A New Zebrafish Model to Measure Neuronal α-Synuclein Clearance In Vivo.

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Lopez, Ana 
Gorb, Alena 
Palha, Nuno 
Rubinsztein, David C 

The accumulation and aggregation of α-synuclein (α-SYN) is a common characteristic of synucleinopathies, such as Parkinson's Disease (PD), Dementia with Lewy Bodies (DLB) or Multiple System Atrophy (MSA). Multiplications of the wildtype gene of α-SYN (SNCA) and most point mutations make α-SYN more aggregate-prone, and are associated with mitochondrial defects, trafficking obstruction, and impaired proteostasis, which contribute to elevated neuronal death. Here, we present new zebrafish models expressing either human wildtype (wt), or A53T mutant, α-SYN that recapitulate the above-mentioned hallmarks of synucleinopathies. The appropriate clearance of toxic α-SYN has been previously shown to play a key role in maintaining cell homeostasis and survival. However, the paucity of models to investigate α-SYN degradation in vivo limits our understanding of this process. Based on our recently described imaging method for measuring tau protein clearance in neurons in living zebrafish, we fused human SNCA to the photoconvertible protein Dendra2 which enabled analyses of wt and A53T α-SYN clearance kinetics in vivo. Moreover, these zebrafish models can be used to investigate the kinetics of α-SYN aggregation and to study the mechanisms, and potential new targets, controlling the clearance of both soluble and aggregated α-SYN.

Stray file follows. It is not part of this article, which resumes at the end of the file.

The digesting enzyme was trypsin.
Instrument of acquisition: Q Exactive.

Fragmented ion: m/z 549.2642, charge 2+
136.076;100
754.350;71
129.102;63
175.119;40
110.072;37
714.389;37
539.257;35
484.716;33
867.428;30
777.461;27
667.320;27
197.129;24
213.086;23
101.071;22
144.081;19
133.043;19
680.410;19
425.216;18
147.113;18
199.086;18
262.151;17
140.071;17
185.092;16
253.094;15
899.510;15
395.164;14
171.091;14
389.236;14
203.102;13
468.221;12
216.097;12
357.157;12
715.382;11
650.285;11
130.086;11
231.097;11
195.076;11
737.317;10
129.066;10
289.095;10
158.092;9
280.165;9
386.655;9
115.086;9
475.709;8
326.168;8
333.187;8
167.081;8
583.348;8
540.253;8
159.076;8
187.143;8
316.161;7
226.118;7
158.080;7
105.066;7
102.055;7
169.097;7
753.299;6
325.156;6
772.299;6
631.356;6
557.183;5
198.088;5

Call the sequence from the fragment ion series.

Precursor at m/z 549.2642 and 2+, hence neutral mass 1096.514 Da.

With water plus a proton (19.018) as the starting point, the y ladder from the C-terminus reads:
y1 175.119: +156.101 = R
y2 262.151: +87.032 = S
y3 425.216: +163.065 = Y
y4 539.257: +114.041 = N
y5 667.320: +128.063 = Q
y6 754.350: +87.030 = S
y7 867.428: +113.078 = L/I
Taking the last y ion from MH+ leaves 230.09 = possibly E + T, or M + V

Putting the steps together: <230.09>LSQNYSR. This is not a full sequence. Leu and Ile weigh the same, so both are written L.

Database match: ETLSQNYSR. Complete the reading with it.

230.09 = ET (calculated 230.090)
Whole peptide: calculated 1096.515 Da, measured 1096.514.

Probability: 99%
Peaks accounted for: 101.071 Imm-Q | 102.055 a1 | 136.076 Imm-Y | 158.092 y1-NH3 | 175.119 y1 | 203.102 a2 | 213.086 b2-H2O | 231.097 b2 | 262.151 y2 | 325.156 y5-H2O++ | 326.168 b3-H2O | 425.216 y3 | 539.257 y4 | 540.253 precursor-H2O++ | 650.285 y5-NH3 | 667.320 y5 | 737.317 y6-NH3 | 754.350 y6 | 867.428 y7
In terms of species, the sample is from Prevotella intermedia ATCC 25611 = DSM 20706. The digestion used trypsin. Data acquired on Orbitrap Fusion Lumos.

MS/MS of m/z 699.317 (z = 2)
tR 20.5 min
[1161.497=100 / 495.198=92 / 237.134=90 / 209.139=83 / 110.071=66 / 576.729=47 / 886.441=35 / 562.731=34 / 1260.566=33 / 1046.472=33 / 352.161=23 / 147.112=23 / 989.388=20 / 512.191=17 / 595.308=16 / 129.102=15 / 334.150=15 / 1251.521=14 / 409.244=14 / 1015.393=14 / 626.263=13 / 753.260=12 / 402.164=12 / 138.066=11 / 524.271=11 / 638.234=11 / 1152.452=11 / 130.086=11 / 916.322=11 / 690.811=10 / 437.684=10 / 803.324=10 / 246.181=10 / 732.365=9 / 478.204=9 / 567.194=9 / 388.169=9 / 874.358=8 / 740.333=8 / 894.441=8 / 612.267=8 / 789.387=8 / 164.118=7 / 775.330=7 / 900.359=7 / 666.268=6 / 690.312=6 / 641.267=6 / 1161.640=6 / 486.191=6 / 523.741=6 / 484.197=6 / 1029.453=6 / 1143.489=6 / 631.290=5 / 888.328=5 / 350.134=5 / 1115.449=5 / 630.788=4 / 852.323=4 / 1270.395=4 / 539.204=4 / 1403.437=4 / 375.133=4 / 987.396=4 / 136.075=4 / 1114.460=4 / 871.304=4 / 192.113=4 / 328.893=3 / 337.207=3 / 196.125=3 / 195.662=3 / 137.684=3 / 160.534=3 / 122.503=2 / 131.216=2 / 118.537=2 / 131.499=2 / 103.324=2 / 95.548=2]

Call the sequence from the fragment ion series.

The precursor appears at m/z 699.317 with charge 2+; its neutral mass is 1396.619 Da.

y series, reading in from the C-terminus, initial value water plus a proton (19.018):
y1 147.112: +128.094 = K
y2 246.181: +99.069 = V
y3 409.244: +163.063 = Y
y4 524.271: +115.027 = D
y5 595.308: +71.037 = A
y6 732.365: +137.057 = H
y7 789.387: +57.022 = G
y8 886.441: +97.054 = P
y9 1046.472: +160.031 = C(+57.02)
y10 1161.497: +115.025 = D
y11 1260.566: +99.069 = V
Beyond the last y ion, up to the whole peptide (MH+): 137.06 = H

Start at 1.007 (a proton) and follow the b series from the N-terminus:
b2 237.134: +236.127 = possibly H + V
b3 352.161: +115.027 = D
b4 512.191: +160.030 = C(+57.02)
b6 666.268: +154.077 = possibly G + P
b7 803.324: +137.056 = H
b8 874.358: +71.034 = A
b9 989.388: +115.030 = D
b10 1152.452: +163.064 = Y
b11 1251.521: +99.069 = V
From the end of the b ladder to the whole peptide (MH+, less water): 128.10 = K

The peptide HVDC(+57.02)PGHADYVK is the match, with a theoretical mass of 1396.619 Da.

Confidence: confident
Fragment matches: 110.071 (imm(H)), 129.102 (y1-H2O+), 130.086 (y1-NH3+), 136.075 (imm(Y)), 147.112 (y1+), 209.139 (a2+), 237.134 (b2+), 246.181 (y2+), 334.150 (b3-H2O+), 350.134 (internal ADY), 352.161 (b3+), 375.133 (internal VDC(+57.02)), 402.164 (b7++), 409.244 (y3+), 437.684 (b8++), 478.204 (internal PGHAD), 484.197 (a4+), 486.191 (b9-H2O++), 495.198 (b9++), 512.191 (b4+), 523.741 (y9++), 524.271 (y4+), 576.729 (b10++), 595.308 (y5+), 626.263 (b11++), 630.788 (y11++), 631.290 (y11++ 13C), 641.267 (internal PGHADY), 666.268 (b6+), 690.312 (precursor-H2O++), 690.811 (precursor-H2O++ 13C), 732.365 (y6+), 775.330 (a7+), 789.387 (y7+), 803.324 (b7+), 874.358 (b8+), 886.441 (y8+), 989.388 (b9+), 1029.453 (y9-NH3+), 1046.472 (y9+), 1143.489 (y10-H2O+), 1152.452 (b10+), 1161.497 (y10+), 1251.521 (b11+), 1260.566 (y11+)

Parkinson’s disease, aggregation, autophagy, axonal transport, neurodegeneration, protein clearance, zebrafish disease model, α-synuclein, Animals, Kinetics, Neurons, Synucleinopathies, Zebrafish, alpha-Synuclein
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European Commission Horizon 2020 (H2020) Marie Sk?odowska-Curie actions (746509)
Funding for this study was obtained from Servier and the UK Dementia Research Institute (funded by the MRC, Alzheimer’s Research UK and the Alzheimer’s Society). European Union’s Horizon 2020 Framework research and innovation program under the Marie Skłodowska-Curie Grant Number 746509 and Guarantors of Brain Non-Clinical Post - Doctoral Fellowship (to S.D.T).